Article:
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POLICY NEWS JUNE 2018

MABEL (Medicine in Australia – balancing employment and life) 

There has been a fair bit of attention in the medical media to recently released MABEL data and in particular, its revealing stats on GP earnings compared to other specialties.

None of this will be news to GPs who have endured the medicare freeze.

GPs are reportedly the lowest earning specialty at a median of $103 per hour

Many are earning $74 per hour. And that’s before tax. This compares with $170 per hour for orthopaedic surgeons in the lower quartile.

And of course, like households, the cost of almost everything in running a practice has gone up – electricity and other utilities in particular but also rent, transport etc.

What hasn’t moved much across the general economy for a number of years now is wages growth. Pick pretty much any sector and the story is the same. Some industries have disappeared altogether e.g. car manufacturing.

The story is worse for women (no surprises there) with female GPs earning up to around $12 less than their male counterparts.

The gender pay gap is across virtually every industry globally and often begins upon graduation for those in the professions.

General practice is no different.

BEACH data may shed some light on whether the differences are due to the apparently different nature of consults done by male versus female GPs.

Check out or interrogate the MABEL data for yourself here:

https://melbourneinstitute.unimelb.edu.au/mabel/home#mabel

2018-19 budget

Well the budget came and went without much fanfare. Most of it’s all been said and done.

The main general practice win was the 55c increase on the standard consultation rebate that kicks in from 1 July.

Other than that, the big winners are rural health and aged care.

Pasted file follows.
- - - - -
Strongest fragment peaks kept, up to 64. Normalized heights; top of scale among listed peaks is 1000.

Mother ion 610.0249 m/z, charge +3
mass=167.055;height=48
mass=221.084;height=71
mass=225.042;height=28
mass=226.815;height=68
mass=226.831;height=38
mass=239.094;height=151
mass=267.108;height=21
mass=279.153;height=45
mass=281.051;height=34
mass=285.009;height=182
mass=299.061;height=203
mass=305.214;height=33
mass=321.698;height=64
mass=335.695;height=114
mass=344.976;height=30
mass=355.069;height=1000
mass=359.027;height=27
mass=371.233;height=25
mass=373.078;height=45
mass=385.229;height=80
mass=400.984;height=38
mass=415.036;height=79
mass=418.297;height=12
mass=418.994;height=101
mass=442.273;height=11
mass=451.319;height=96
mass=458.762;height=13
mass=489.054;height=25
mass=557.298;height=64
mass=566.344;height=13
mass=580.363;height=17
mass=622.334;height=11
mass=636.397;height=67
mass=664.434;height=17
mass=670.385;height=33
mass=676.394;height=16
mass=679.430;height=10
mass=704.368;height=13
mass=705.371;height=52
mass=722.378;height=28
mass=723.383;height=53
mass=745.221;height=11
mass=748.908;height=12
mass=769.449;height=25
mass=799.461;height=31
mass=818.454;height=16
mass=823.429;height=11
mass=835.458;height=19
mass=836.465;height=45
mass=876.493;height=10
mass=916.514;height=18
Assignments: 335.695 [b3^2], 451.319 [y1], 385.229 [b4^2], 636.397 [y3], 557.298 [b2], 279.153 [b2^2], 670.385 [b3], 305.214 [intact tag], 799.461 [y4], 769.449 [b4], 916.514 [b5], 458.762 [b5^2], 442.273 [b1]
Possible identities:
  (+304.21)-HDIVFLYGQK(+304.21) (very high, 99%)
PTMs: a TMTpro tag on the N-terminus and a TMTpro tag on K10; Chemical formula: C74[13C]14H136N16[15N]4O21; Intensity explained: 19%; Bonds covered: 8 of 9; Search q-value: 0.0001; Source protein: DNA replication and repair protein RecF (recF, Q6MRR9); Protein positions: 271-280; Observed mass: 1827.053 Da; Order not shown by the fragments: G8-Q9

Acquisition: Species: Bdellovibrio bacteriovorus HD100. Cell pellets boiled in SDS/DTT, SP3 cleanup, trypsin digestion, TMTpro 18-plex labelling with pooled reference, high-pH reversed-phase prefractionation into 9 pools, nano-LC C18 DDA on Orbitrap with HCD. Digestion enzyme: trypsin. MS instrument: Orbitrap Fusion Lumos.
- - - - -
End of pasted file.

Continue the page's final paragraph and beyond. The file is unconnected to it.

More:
An additional 100 rural generalist training posts will be made available from 2021 under the AGPT program.

And 300 new places for rural junior doctors on the rural generalist pathway. Good news for rural areas.

A new Junior Doctor Training Program sees junior doctors working outside of capital cities with population greater than 50,000 (MMM areas 2-7) able to get a Medicare provider number that attracts 80% of the MBS scheduled fee.

Non-VR on a pathway to Fellowship will get 100% of the rebate.

Good news for supervisors? These junior doctors will still need to be under the supervision of a VR GP.

That’s more than the $83.3m attached to the Stronger Rural Health Strategy, so it’s a big win for rural areas.

Non-vocationally registered doctors and IMGs were a big target in this budget. Many of the non-VRs working in Australia do not have Fellowship of either ACRRM or RACGP and there is a big push, supported by dollars, to make this happen over the next 5 years. Winner? The colleges – they get the money.

200 places have been axed from the IMG GP visa intake, reducing it to 2,100 places. Probably just the beginning…

There will be a new rural medical school based in Wagga Wagga. This will form part of the Murray-Darling medical schools network which includes University of New South Wales (Wagga Wagga), University of Sydney (Dubbo), Charles Sturt University/Western Sydney University (Orange), Monash University (Bendigo, Mildura); and University of Melbourne/La Trobe University (Shepparton, Bendigo, Wodonga).

Not sure what that means educationally, but in dollar terms it’s a cool $95.4m.

MBS Review Taskforce

A swag of recommendations were accepted by the Australian Government in late April.

These are for MBS items in the following areas:

Get all the details here:

http://health.gov.au/internet/main/publishing.nsf/Content/MBSR-government-response-1

A GP now heads the AMA

Dr Tony Bartone, a GP from Melbourne is the new President of the AMA and is calling for action on general practice funding.

Should be an interesting year……